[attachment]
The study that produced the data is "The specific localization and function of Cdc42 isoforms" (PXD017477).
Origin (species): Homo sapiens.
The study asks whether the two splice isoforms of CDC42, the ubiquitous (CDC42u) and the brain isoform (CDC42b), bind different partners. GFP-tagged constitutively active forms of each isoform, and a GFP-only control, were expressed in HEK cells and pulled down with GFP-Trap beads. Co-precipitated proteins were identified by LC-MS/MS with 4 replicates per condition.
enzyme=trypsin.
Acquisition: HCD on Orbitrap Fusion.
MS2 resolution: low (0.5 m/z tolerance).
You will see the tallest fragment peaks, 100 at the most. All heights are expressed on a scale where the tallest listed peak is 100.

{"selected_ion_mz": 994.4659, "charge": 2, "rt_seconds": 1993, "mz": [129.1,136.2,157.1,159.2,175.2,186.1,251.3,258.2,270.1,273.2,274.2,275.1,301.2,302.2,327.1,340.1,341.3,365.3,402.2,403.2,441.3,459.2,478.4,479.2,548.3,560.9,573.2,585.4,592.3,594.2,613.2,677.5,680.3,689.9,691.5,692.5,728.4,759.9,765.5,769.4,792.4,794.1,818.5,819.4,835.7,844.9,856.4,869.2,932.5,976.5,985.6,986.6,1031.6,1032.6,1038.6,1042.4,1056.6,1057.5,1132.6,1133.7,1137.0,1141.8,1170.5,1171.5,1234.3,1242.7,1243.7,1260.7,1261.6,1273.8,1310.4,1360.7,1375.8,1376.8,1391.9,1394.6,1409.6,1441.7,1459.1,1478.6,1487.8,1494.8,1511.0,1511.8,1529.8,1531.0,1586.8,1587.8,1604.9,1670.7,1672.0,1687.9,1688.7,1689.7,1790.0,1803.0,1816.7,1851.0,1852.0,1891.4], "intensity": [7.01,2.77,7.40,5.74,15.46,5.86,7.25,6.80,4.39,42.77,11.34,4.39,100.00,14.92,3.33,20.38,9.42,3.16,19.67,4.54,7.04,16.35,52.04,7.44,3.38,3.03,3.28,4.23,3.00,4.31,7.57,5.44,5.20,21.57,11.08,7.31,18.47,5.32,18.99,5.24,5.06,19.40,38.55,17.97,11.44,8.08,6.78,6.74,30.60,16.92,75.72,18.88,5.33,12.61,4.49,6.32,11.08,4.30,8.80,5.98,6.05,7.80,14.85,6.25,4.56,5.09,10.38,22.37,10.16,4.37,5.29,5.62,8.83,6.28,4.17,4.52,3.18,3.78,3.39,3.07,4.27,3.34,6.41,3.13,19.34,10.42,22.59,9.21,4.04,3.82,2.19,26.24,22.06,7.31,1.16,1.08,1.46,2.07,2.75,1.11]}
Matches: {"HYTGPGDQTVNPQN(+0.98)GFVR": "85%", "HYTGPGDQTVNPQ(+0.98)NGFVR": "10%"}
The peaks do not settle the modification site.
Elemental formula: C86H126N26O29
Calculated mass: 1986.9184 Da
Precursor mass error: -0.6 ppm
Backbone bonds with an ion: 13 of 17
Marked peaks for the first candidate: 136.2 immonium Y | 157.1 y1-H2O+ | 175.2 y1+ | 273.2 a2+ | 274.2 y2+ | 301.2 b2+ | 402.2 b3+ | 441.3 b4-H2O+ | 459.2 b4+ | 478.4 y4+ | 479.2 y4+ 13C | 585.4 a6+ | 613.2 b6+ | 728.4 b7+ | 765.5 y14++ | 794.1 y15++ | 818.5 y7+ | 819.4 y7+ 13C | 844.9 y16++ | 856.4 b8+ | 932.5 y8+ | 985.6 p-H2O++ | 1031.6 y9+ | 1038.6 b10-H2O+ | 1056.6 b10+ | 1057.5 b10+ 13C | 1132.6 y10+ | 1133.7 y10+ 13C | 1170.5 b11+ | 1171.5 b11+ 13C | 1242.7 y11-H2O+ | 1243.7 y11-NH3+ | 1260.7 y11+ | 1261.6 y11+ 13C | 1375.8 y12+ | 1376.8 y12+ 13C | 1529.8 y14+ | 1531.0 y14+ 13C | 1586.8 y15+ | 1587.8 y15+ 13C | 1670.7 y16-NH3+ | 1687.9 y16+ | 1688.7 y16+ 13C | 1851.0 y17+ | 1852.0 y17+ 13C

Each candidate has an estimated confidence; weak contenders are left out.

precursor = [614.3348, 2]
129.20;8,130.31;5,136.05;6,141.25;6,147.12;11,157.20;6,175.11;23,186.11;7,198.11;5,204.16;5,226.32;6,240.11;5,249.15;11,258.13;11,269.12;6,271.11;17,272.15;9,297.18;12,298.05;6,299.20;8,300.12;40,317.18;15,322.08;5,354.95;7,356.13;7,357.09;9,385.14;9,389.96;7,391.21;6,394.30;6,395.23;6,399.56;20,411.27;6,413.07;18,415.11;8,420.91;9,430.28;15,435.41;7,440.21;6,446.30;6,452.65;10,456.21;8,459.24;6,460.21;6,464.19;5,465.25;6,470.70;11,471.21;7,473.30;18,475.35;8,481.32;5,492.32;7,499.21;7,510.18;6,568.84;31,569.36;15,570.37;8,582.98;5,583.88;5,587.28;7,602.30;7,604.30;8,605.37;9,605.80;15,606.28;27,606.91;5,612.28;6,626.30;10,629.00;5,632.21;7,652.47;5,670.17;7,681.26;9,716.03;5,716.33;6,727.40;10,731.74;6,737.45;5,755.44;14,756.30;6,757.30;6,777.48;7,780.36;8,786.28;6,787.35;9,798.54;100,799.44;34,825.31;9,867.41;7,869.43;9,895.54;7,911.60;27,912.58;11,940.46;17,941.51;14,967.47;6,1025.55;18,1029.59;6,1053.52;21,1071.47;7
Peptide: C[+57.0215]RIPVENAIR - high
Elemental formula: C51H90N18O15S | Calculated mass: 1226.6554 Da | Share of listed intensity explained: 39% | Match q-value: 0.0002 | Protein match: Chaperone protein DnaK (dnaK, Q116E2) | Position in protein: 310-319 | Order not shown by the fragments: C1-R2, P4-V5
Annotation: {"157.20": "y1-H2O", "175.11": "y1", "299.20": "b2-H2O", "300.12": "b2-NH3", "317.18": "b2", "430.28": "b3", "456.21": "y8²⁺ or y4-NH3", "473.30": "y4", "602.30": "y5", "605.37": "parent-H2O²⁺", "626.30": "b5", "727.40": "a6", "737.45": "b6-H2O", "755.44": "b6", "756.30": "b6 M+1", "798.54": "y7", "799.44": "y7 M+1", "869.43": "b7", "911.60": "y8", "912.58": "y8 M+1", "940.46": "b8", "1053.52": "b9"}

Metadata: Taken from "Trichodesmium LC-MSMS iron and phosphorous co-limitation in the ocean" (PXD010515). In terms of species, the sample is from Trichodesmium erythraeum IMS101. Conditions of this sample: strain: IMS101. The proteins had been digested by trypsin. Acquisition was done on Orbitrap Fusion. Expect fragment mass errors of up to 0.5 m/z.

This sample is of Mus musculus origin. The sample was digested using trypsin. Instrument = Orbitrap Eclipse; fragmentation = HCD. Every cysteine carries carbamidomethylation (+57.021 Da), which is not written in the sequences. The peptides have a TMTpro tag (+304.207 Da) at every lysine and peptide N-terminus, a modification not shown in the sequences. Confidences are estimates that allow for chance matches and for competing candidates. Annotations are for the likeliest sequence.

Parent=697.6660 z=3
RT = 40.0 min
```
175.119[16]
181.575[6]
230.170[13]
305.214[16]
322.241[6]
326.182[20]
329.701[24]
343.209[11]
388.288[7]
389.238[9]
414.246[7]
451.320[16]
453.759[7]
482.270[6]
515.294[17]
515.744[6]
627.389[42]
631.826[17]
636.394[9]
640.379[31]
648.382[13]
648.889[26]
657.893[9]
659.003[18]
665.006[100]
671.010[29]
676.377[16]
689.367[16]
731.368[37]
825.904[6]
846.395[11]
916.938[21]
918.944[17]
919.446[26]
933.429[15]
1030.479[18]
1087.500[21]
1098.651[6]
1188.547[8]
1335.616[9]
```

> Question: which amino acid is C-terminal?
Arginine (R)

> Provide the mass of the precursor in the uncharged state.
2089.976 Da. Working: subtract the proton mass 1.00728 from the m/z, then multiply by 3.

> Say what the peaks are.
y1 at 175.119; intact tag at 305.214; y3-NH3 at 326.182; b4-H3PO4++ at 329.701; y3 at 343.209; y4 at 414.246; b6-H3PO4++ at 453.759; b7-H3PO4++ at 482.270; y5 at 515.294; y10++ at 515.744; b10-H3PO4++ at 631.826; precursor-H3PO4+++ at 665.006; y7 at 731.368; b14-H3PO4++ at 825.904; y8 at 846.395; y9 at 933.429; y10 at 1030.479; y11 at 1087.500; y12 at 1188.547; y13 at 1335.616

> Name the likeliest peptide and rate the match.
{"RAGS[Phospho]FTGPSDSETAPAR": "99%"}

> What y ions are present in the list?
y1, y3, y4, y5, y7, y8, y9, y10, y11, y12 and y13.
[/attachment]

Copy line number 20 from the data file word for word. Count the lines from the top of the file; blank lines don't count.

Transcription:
Elemental formula: C51H90N18O15S | Calculated mass: 1226.6554 Da | Share of listed intensity explained: 39% | Match q-value: 0.0002 | Protein match: Chaperone protein DnaK (dnaK, Q116E2) | Position in protein: 310-319 | Order not shown by the fragments: C1-R2, P4-V5